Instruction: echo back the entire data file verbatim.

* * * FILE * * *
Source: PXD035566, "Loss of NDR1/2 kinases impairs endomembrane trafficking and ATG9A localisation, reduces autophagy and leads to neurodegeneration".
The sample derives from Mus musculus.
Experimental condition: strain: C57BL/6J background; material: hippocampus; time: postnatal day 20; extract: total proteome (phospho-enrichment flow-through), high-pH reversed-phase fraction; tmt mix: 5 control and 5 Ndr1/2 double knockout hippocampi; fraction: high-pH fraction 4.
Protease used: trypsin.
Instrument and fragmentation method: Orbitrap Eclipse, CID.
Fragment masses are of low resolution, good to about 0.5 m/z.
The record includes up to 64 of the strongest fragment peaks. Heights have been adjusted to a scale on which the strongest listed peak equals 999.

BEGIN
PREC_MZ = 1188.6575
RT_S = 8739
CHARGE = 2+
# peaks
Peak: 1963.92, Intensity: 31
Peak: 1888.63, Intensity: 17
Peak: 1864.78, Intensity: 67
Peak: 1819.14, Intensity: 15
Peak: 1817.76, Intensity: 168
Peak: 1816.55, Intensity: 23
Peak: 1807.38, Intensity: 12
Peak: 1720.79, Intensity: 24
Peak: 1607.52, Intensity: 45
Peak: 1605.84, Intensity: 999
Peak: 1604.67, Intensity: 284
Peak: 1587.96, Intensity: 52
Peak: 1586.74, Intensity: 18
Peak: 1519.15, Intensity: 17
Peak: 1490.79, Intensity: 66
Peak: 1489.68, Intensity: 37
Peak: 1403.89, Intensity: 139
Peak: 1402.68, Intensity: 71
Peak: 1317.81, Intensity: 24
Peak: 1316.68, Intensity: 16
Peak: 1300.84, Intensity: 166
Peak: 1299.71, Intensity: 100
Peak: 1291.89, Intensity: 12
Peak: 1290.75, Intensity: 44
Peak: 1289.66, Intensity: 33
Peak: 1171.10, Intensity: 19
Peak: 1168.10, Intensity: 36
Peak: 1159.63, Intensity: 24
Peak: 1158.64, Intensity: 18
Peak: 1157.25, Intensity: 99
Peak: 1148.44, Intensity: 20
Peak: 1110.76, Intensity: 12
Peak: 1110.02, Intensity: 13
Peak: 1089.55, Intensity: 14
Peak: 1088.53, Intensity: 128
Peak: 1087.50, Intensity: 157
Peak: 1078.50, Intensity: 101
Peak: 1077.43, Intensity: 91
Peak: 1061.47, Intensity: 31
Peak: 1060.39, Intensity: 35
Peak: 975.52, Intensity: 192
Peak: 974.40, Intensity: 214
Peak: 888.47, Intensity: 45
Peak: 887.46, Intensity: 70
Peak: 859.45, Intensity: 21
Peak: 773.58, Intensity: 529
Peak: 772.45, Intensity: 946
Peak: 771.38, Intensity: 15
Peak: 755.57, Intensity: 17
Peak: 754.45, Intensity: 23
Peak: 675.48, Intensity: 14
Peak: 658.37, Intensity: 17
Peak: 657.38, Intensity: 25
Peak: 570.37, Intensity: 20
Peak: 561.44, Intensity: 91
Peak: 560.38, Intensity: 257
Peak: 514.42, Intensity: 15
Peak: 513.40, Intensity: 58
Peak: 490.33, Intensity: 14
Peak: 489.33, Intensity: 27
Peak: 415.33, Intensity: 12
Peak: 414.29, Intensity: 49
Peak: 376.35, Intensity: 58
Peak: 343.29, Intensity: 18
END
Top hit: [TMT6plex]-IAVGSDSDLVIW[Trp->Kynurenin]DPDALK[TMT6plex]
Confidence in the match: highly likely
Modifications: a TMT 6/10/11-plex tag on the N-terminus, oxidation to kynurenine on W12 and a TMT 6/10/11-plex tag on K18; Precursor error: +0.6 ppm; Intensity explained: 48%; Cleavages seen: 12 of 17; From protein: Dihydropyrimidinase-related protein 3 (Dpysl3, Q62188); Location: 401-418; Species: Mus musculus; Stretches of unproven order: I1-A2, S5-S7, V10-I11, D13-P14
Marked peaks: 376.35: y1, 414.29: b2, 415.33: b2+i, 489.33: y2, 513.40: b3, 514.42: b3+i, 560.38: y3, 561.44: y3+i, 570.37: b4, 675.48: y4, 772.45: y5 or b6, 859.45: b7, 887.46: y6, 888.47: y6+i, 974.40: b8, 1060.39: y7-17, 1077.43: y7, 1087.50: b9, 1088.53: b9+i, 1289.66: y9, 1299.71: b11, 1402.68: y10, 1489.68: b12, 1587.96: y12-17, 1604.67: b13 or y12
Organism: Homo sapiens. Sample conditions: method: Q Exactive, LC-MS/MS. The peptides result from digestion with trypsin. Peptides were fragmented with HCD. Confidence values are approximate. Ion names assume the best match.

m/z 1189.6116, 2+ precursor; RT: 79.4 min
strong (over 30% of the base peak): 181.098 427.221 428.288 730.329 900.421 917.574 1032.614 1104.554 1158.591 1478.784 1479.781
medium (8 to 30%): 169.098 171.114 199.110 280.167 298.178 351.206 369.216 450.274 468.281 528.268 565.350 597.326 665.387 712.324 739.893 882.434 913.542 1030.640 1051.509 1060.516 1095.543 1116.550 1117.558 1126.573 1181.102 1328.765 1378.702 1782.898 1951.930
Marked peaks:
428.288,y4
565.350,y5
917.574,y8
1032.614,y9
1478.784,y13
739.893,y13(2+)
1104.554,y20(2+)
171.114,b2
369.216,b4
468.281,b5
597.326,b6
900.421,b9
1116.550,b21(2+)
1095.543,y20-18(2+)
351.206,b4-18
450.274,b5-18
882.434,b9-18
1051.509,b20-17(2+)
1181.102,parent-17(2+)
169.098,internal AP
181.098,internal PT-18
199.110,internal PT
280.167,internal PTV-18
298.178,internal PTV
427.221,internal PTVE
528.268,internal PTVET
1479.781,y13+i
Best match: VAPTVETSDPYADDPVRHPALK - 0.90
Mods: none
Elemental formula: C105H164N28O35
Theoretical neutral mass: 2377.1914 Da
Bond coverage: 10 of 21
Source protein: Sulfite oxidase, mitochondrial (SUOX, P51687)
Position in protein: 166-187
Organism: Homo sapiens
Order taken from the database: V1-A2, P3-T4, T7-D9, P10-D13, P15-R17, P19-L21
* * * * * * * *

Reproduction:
Source: PXD035566, "Loss of NDR1/2 kinases impairs endomembrane trafficking and ATG9A localisation, reduces autophagy and leads to neurodegeneration".
The sample derives from Mus musculus.
Experimental condition: strain: C57BL/6J background; material: hippocampus; time: postnatal day 20; extract: total proteome (phospho-enrichment flow-through), high-pH reversed-phase fraction; tmt mix: 5 control and 5 Ndr1/2 double knockout hippocampi; fraction: high-pH fraction 4.
Protease used: trypsin.
Instrument and fragmentation method: Orbitrap Eclipse, CID.
Fragment masses are of low resolution, good to about 0.5 m/z.
The record includes up to 64 of the strongest fragment peaks. Heights have been adjusted to a scale on which the strongest listed peak equals 999.

BEGIN
PREC_MZ = 1188.6575
RT_S = 8739
CHARGE = 2+
# peaks
Peak: 1963.92, Intensity: 31
Peak: 1888.63, Intensity: 17
Peak: 1864.78, Intensity: 67
Peak: 1819.14, Intensity: 15
Peak: 1817.76, Intensity: 168
Peak: 1816.55, Intensity: 23
Peak: 1807.38, Intensity: 12
Peak: 1720.79, Intensity: 24
Peak: 1607.52, Intensity: 45
Peak: 1605.84, Intensity: 999
Peak: 1604.67, Intensity: 284
Peak: 1587.96, Intensity: 52
Peak: 1586.74, Intensity: 18
Peak: 1519.15, Intensity: 17
Peak: 1490.79, Intensity: 66
Peak: 1489.68, Intensity: 37
Peak: 1403.89, Intensity: 139
Peak: 1402.68, Intensity: 71
Peak: 1317.81, Intensity: 24
Peak: 1316.68, Intensity: 16
Peak: 1300.84, Intensity: 166
Peak: 1299.71, Intensity: 100
Peak: 1291.89, Intensity: 12
Peak: 1290.75, Intensity: 44
Peak: 1289.66, Intensity: 33
Peak: 1171.10, Intensity: 19
Peak: 1168.10, Intensity: 36
Peak: 1159.63, Intensity: 24
Peak: 1158.64, Intensity: 18
Peak: 1157.25, Intensity: 99
Peak: 1148.44, Intensity: 20
Peak: 1110.76, Intensity: 12
Peak: 1110.02, Intensity: 13
Peak: 1089.55, Intensity: 14
Peak: 1088.53, Intensity: 128
Peak: 1087.50, Intensity: 157
Peak: 1078.50, Intensity: 101
Peak: 1077.43, Intensity: 91
Peak: 1061.47, Intensity: 31
Peak: 1060.39, Intensity: 35
Peak: 975.52, Intensity: 192
Peak: 974.40, Intensity: 214
Peak: 888.47, Intensity: 45
Peak: 887.46, Intensity: 70
Peak: 859.45, Intensity: 21
Peak: 773.58, Intensity: 529
Peak: 772.45, Intensity: 946
Peak: 771.38, Intensity: 15
Peak: 755.57, Intensity: 17
Peak: 754.45, Intensity: 23
Peak: 675.48, Intensity: 14
Peak: 658.37, Intensity: 17
Peak: 657.38, Intensity: 25
Peak: 570.37, Intensity: 20
Peak: 561.44, Intensity: 91
Peak: 560.38, Intensity: 257
Peak: 514.42, Intensity: 15
Peak: 513.40, Intensity: 58
Peak: 490.33, Intensity: 14
Peak: 489.33, Intensity: 27
Peak: 415.33, Intensity: 12
Peak: 414.29, Intensity: 49
Peak: 376.35, Intensity: 58
Peak: 343.29, Intensity: 18
END
Top hit: [TMT6plex]-IAVGSDSDLVIW[Trp->Kynurenin]DPDALK[TMT6plex]
Confidence in the match: highly likely
Modifications: a TMT 6/10/11-plex tag on the N-terminus, oxidation to kynurenine on W12 and a TMT 6/10/11-plex tag on K18; Precursor error: +0.6 ppm; Intensity explained: 48%; Cleavages seen: 12 of 17; From protein: Dihydropyrimidinase-related protein 3 (Dpysl3, Q62188); Location: 401-418; Species: Mus musculus; Stretches of unproven order: I1-A2, S5-S7, V10-I11, D13-P14
Marked peaks: 376.35: y1, 414.29: b2, 415.33: b2+i, 489.33: y2, 513.40: b3, 514.42: b3+i, 560.38: y3, 561.44: y3+i, 570.37: b4, 675.48: y4, 772.45: y5 or b6, 859.45: b7, 887.46: y6, 888.47: y6+i, 974.40: b8, 1060.39: y7-17, 1077.43: y7, 1087.50: b9, 1088.53: b9+i, 1289.66: y9, 1299.71: b11, 1402.68: y10, 1489.68: b12, 1587.96: y12-17, 1604.67: b13 or y12
Organism: Homo sapiens. Sample conditions: method: Q Exactive, LC-MS/MS. The peptides result from digestion with trypsin. Peptides were fragmented with HCD. Confidence values are approximate. Ion names assume the best match.

m/z 1189.6116, 2+ precursor; RT: 79.4 min
strong (over 30% of the base peak): 181.098 427.221 428.288 730.329 900.421 917.574 1032.614 1104.554 1158.591 1478.784 1479.781
medium (8 to 30%): 169.098 171.114 199.110 280.167 298.178 351.206 369.216 450.274 468.281 528.268 565.350 597.326 665.387 712.324 739.893 882.434 913.542 1030.640 1051.509 1060.516 1095.543 1116.550 1117.558 1126.573 1181.102 1328.765 1378.702 1782.898 1951.930
Marked peaks:
428.288,y4
565.350,y5
917.574,y8
1032.614,y9
1478.784,y13
739.893,y13(2+)
1104.554,y20(2+)
171.114,b2
369.216,b4
468.281,b5
597.326,b6
900.421,b9
1116.550,b21(2+)
1095.543,y20-18(2+)
351.206,b4-18
450.274,b5-18
882.434,b9-18
1051.509,b20-17(2+)
1181.102,parent-17(2+)
169.098,internal AP
181.098,internal PT-18
199.110,internal PT
280.167,internal PTV-18
298.178,internal PTV
427.221,internal PTVE
528.268,internal PTVET
1479.781,y13+i
Best match: VAPTVETSDPYADDPVRHPALK - 0.90
Mods: none
Elemental formula: C105H164N28O35
Theoretical neutral mass: 2377.1914 Da
Bond coverage: 10 of 21
Source protein: Sulfite oxidase, mitochondrial (SUOX, P51687)
Position in protein: 166-187
Organism: Homo sapiens
Order taken from the database: V1-A2, P3-T4, T7-D9, P10-D13, P15-R17, P19-L21